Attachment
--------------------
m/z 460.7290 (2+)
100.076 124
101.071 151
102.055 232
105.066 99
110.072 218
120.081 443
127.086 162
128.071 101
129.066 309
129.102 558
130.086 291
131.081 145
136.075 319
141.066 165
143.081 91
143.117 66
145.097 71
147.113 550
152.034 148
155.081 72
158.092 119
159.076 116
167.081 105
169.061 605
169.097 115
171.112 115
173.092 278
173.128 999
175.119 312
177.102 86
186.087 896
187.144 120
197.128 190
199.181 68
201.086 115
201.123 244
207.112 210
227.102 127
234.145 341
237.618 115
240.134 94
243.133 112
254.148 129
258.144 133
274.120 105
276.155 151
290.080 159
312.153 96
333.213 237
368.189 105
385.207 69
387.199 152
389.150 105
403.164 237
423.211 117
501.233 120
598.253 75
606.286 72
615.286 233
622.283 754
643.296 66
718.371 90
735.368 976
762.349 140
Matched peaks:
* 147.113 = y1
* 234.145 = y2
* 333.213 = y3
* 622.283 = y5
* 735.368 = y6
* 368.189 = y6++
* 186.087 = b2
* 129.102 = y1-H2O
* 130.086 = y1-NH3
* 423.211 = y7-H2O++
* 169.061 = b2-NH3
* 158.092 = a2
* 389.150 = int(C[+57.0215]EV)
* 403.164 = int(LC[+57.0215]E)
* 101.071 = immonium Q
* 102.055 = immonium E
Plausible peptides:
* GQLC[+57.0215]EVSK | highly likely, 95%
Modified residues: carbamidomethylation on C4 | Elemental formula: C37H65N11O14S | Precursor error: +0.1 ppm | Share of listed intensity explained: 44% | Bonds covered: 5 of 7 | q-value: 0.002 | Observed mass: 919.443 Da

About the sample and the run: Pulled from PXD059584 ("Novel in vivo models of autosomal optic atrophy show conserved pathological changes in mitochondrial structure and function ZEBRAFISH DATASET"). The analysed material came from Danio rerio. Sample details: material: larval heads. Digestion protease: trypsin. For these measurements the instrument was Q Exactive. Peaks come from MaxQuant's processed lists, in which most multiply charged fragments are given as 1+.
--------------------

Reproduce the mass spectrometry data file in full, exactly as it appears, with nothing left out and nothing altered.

m/z 460.7290 (2+)
100.076 124
101.071 151
102.055 232
105.066 99
110.072 218
120.081 443
127.086 162
128.071 101
129.066 309
129.102 558
130.086 291
131.081 145
136.075 319
141.066 165
143.081 91
143.117 66
145.097 71
147.113 550
152.034 148
155.081 72
158.092 119
159.076 116
167.081 105
169.061 605
169.097 115
171.112 115
173.092 278
173.128 999
175.119 312
177.102 86
186.087 896
187.144 120
197.128 190
199.181 68
201.086 115
201.123 244
207.112 210
227.102 127
234.145 341
237.618 115
240.134 94
243.133 112
254.148 129
258.144 133
274.120 105
276.155 151
290.080 159
312.153 96
333.213 237
368.189 105
385.207 69
387.199 152
389.150 105
403.164 237
423.211 117
501.233 120
598.253 75
606.286 72
615.286 233
622.283 754
643.296 66
718.371 90
735.368 976
762.349 140
Matched peaks:
* 147.113 = y1
* 234.145 = y2
* 333.213 = y3
* 622.283 = y5
* 735.368 = y6
* 368.189 = y6++
* 186.087 = b2
* 129.102 = y1-H2O
* 130.086 = y1-NH3
* 423.211 = y7-H2O++
* 169.061 = b2-NH3
* 158.092 = a2
* 389.150 = int(C[+57.0215]EV)
* 403.164 = int(LC[+57.0215]E)
* 101.071 = immonium Q
* 102.055 = immonium E
Plausible peptides:
* GQLC[+57.0215]EVSK | highly likely, 95%
Modified residues: carbamidomethylation on C4 | Elemental formula: C37H65N11O14S | Precursor error: +0.1 ppm | Share of listed intensity explained: 44% | Bonds covered: 5 of 7 | q-value: 0.002 | Observed mass: 919.443 Da

About the sample and the run: Pulled from PXD059584 ("Novel in vivo models of autosomal optic atrophy show conserved pathological changes in mitochondrial structure and function ZEBRAFISH DATASET"). The analysed material came from Danio rerio. Sample details: material: larval heads. Digestion protease: trypsin. For these measurements the instrument was Q Exactive. Peaks come from MaxQuant's processed lists, in which most multiply charged fragments are given as 1+.